So if you’re medium or low porosity, you want to do it after conditioning so you don’t risk closing a dry shaft, as that can lead to over dryness and keep that cycle of over greasiness going.
If you’re high porosity and you absorb too much moisture, an ACV rinse before conditioning may be helpful. Not all high porosity have that issue though, so if you’re not constantly over moisturized or over dried due to your porosity, this isn’t necessarily what you need.
More often it is ingredients causing buildup.
If you follow the curly girl method, then your products should contain water soluble ingredients.
But sometimes there are ingredients in these products that are not of great quality and start to build up over time. And even your own oils build up, especially if you strictly cowash.
Some examples of curly girl approved lines that are known to cause buildup are Shea Moisture, NYM, Cantu, and LA Looks.
Common ingredients that cause buildup are:
- heavy oils
If you're using products with these kinds of ingredients then expect to have to clarify more often.
How to clarify curly and wavy hair
First, I want to point out that the only way to really clarify is by using a shampoo with the ingredient olefin sulfonate or a sulfate, but remember that sulfates are not curly girl approved.
So no, apple cider vinegar is not clarifying. As mentioned above, it only works to balance pH and helps with hard water.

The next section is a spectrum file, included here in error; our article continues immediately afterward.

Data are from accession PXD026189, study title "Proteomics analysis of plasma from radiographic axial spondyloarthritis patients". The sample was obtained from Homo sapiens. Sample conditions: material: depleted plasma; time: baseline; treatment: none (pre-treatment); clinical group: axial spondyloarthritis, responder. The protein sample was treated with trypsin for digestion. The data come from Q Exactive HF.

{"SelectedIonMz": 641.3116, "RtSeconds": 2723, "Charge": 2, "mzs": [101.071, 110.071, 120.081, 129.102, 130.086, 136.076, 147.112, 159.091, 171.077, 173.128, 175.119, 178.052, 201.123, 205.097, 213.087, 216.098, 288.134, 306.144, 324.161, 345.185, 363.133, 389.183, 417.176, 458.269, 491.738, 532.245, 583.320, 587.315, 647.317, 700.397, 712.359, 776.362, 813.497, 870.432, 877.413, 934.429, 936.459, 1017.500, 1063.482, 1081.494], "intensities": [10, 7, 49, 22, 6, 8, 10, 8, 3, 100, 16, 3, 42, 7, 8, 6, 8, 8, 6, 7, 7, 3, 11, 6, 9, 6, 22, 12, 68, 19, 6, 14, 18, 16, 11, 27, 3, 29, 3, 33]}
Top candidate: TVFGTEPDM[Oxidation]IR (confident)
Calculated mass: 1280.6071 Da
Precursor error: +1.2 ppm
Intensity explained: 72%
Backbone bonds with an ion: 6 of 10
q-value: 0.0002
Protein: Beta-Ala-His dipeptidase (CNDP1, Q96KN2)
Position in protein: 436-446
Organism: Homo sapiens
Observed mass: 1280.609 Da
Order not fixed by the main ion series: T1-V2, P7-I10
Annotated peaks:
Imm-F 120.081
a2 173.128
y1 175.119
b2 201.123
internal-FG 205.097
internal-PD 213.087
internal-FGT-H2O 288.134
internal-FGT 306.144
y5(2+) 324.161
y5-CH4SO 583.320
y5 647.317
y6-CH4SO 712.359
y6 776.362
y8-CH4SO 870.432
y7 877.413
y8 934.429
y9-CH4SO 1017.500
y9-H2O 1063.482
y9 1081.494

And many of the curly girl approved shampoos that are labeled as clarifying are not either. So go check your bottle and see if it has a sulfate or olefin sulfonate as an ingredient.
Some clean curly girl approved clarifying shampoos:
- Max Green Alchemy Scalp Rescue shampoo
- Kinky Curly Come Clean clarifying shampoo
- Mop Top Gentle clarifying shampoo
- Mop Top Detox clarifying shampoo
- Inahsi Naturals clarifying shampoo
- Trader Joe's Tea Tree Tingle Shampoo
- Max Green Alchemy Scalp Rescue Shampoo
- Briogeo Curl Charisma Shampoo
- Briogeo Blossom and Bloom Shampoo
- Briogeo Don’t Despair Repair Super Moisture Shampoo
Scalp buildup will present as itching, flaking, and film over the scalp area.
If you have scalp buildup, then make sure to spend a lot of time massaging the clarifying shampoo really well into your scalp and rinse well.
If that is not enough then you can try a bentonite clay mask, apple cider vinegar rinse, or a sugar scrub.
A bentonite clay mask on your scalp will work to remove buildup from just the scalp area. Mix 1 tablespoon of bentonite clay with either water or vinegar to form a paste, then apply to your scalp with damp hair. Cover it with a cap to prevent it from drying out or spray your scalp every few minutes to prevent it from completely drying. Wait about 30 minutes then wash and style as usual.
An apple cider vinegar rinse as outlined above will also help balance your scalp. ACV can help with itching and flaking, and I do this regularly to help my scalp and deal with the hard water.
Also, adding a little brown sugar to your shampoo helps if you have scalp issues. You can read more about scalp health and remedies in this post.
If you have hard water you will have more buildup than others.